Promoting the customer to the board

Job titles can be colourful. Woodland adventure brand Go Ape has the rather apt chief gorilla running the show. Lots of Silicon Valley firms have a chief evangelist. Microsoft had an innovation Sherpa as well as the unofficial and unimprovable galactic viceroy of research excellence.

Luke D’Arcy, UK president of the brand agency Momentum Worldwide, recalls: “At a previous agency, I recall a chief creative officer business card having the word ‘GOD’ written on it. There was definitely no earthly parallel to that one.”

In recent years, a new job title has been proliferating. The chief customer officer sits alongside the marketing boss. Their job is to represent the customer at board level.

In 2003 only 20 such positions existed, according to the Chief Customer Officer Council (yes, there is one). Today it’s routine. SAP, Cisco, Mazda and Addison Lee all have one.

So what’s the difference between the traditional role of chief marketing officer and the flashy new chief customer officer or indeed the chief experience officer?

The chief experience officer’s lens is looking through the eyes of the customer on a continuous basis

Fiona Blades, chief experience officer of Mesh Experience, a global analytics company, puts it like this: “Chief marketing officers (CMOs) are responsible for the marketing activity that a brand pushes out. Chief experience officers are responsible for all experiences that people pick up, including owned and earned experiences like using a mobile banking app or social media.

“The chief experience officer’s lens is looking through the eyes of the customer on a continuous basis, while the CMO’s focus is the marketing campaign which may be in bursts or have highs and lows.”

The chief customer officer and chief experience officer can concentrate on tiny, but vital, details that a marketing officer might never notice. There’s also a freedom to think without profit-and-loss concerns. Creating a parallel post to CMO makes an organisation more customer centric, rather than sales centric. Royal Mail appointed a chief customer officer in 2010 as it prepared for privatisation. It was part of the change in culture from a seemingly unresponsive organ of the state.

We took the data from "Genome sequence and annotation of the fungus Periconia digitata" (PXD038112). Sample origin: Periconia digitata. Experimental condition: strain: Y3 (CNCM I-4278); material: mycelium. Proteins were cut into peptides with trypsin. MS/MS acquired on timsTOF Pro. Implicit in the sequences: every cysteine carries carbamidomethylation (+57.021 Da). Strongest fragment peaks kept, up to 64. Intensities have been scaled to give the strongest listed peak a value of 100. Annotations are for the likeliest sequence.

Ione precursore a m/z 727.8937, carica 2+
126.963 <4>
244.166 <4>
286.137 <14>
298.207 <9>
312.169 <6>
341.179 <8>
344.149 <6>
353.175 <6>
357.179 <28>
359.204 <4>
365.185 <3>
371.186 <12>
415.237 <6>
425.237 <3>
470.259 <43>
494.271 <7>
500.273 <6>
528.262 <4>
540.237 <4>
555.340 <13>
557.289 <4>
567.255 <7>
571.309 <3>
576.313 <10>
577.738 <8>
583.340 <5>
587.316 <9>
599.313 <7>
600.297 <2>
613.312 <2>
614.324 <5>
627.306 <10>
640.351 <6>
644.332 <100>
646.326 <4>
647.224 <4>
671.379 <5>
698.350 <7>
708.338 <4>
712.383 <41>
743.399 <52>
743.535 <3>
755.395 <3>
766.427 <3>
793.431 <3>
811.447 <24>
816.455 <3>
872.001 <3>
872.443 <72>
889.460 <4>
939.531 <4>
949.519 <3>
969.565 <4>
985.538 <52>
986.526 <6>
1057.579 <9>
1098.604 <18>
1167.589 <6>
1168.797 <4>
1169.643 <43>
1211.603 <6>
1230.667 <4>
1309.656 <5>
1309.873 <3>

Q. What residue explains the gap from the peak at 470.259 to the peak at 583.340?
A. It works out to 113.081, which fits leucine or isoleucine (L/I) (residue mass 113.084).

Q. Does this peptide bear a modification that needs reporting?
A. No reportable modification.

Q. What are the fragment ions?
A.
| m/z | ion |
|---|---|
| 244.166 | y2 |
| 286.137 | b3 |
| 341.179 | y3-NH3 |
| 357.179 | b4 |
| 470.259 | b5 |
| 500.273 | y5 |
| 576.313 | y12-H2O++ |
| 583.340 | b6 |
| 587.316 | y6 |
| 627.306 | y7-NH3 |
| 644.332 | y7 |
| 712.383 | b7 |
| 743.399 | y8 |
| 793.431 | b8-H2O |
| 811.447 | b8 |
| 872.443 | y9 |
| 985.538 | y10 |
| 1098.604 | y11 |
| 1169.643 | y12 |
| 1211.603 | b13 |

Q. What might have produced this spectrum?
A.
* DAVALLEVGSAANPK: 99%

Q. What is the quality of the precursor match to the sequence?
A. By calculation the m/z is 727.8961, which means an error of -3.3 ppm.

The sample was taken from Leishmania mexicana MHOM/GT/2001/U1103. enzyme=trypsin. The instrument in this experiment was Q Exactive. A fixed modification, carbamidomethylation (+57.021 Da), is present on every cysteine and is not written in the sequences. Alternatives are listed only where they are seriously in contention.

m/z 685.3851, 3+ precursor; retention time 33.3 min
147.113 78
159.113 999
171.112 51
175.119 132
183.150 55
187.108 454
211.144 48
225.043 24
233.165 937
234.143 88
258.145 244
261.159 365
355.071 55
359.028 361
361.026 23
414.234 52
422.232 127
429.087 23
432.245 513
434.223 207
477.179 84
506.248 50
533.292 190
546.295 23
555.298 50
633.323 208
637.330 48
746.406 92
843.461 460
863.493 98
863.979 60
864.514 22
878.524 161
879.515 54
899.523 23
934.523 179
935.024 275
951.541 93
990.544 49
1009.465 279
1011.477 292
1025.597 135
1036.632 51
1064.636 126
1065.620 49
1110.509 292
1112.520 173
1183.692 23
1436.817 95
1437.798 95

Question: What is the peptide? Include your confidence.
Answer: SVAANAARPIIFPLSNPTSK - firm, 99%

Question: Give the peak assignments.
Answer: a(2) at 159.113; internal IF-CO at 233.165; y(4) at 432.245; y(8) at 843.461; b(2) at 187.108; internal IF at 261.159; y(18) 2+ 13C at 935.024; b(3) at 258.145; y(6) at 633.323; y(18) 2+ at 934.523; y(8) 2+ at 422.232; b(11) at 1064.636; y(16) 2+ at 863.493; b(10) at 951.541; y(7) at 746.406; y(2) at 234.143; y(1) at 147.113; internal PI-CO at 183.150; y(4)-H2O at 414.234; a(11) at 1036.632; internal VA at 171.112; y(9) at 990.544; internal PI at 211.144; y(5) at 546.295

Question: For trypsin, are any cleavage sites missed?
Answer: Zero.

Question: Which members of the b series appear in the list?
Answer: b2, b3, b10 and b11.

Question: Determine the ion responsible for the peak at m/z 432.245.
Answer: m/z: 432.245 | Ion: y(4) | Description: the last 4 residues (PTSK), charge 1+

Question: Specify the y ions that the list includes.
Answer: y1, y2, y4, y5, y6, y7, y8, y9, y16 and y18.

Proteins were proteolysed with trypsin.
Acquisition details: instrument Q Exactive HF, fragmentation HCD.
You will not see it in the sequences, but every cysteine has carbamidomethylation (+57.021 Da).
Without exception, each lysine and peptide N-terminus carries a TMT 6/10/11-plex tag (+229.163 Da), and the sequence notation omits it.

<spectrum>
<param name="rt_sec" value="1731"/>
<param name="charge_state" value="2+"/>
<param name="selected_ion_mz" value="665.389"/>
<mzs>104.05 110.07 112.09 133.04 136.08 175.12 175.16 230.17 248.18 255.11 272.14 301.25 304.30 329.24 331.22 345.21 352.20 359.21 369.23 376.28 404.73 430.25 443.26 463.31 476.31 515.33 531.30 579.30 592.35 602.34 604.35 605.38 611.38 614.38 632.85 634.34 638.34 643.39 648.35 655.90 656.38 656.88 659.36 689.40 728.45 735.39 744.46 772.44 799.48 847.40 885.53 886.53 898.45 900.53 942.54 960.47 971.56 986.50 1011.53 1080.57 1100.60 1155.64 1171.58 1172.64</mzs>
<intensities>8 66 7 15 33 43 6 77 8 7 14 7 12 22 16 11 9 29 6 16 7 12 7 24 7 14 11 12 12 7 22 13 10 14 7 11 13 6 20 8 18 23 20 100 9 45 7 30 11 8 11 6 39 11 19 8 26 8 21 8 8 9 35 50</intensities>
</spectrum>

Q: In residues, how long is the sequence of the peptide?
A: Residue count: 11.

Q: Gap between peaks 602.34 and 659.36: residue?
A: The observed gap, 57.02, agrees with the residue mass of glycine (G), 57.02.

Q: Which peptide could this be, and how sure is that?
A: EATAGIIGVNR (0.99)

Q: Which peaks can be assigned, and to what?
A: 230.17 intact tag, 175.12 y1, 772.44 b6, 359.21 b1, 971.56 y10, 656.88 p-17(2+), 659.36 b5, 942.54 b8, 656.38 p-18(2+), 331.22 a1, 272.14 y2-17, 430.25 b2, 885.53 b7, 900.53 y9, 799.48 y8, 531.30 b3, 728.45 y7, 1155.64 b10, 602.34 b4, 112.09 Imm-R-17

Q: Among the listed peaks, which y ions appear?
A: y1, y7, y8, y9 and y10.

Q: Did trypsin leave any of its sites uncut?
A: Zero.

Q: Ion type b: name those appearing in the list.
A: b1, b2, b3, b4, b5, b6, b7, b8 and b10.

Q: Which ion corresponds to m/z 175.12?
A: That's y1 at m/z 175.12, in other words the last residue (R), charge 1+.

Tesco appointed a new chief customer officer at the start of the year. Alessandra Bellini has a roving role, uniting departments, keeping them abreast of the mood on the shop floor. Her observations stretch far beyond sales metrics. For example, she has spoken of the need to improve services for customers with disabilities.

You don’t get insights like that from weekly key performance indicator or KPI data. There are issues such as whether customers understand buy-one-get-one-free deals and giving out free fruit in store to children to promote healthy eating. There’s a low return on investment in these activities. A busy chief marketing officer could be forgiven for claiming lack of time for focusing on these sorts of issues.

The appeal of the role is growing. A survey by the Chartered Institute of Marketing found 9 per cent of organisations now have a head of customer experience. The survey revealed the motivations as 92 per cent of marketers think that specialising in one area of marketing can mean skills in other areas are less developed and 84 per cent say this could lead to a lack of vision. Appointing a dedicated person to customer issues can remedy this.

Startups are keen too. Snatch Inc is an augmented reality treasure hunt app with 40 staff in London and San Francisco. It has two roles at board level representing the customer – a chief customer officer and head of marketing. Kate Taylor Tett, head of marketing, explains: “At a very simplistic level, the head of marketing is responsible for recruitment, and identifying and attracting valuable future customers. The chief customer officer is responsible for retention, increasing the lifetime value of existing customers.

“In practice it’s not that delineated. Of course there is crossover between recruitment and retention so the two roles have to work together very closely. However, splitting the roles this way does allow the individuals to become very focused on a specific section of the customer life cycle and really tailor our offering accordingly.”

Sometimes it’s simply about having two different minds on the job. Quinn O’Brien, Lenovo’s global brand and marketing lead, says: “The diversity of our customer base has to be matched by our leadership. At Lenovo, our senior team includes a whole spectrum of talent from around the world. The top 12 company leaders include three women and come from six different countries; 17 nationalities are represented in the top 100. Lenovo’s 52,000-plus employees and contractors speak more than 40 languages, and live in more than 60 countries around the world.”

In his view, the more voices the better: “In this sense, it’s imperative to have people in parallel roles, ensuring we are both polarising and authentic in all we do.”

Job titles are place-holders. There’s no point having different roles if the people in them all think the same.